It is a theory in psychology that our perception of objects, both visual and auditory, is determined by certain principles. These principles function so that our perceptual worlds are organized into the simplest pattern consistent with the sensory information and with our experience.
In hearing, we also tend to organize sounds
into auditory objects or streams and use the principles of grouping to help us to segregate those components we are interested in from others. We are thus able to focus our listening attention to a particular noise source and distinguish an auditory object from the background noise.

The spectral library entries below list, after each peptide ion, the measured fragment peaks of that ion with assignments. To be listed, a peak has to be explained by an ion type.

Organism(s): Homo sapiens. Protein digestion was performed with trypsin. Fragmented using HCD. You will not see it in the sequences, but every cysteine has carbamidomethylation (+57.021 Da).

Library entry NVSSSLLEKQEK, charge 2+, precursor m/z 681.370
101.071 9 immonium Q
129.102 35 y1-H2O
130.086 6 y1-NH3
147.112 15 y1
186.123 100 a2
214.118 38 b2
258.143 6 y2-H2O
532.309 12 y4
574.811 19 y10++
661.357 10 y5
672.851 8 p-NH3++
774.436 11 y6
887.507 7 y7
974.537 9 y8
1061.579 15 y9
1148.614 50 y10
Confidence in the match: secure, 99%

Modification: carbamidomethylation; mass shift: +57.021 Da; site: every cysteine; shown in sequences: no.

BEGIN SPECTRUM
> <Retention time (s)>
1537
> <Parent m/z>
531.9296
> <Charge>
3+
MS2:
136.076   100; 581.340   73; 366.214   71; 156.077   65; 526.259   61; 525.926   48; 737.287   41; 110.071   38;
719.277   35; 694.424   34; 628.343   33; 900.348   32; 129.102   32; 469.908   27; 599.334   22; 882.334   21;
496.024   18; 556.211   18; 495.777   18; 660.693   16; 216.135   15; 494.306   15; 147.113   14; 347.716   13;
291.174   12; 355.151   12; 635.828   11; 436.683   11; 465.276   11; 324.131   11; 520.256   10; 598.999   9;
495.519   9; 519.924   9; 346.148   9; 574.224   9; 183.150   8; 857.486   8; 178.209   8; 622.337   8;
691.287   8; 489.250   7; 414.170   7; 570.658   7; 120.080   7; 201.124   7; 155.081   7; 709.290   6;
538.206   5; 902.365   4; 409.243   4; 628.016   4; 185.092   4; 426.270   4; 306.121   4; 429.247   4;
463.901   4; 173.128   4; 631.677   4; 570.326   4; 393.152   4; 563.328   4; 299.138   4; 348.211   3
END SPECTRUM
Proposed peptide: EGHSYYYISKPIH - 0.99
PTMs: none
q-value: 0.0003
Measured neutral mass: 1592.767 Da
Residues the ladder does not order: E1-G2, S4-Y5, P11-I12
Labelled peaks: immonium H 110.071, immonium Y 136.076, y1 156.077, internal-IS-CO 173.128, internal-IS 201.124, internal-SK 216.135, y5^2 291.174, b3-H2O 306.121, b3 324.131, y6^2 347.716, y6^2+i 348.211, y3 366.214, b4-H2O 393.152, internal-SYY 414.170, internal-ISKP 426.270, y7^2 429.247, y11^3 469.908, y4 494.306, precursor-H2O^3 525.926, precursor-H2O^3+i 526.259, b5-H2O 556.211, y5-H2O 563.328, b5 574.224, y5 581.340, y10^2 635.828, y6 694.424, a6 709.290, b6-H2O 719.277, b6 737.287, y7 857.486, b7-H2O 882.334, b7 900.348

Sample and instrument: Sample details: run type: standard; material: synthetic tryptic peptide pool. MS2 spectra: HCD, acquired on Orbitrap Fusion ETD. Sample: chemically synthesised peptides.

The human ears can detect not only changes in the overall sound pressure level but are so sophisticated that they can detect sound, the sound pressure level of which is well below the background noise level.
While there are variations in individual perception of the strength of a sound, studies have shown that to a good approximation, the sound is perceived twice as loud if the sound level increases by 10 dB. Similarly, a 20 dB increase in the sound level is perceived as four times as loud by the normal human ear.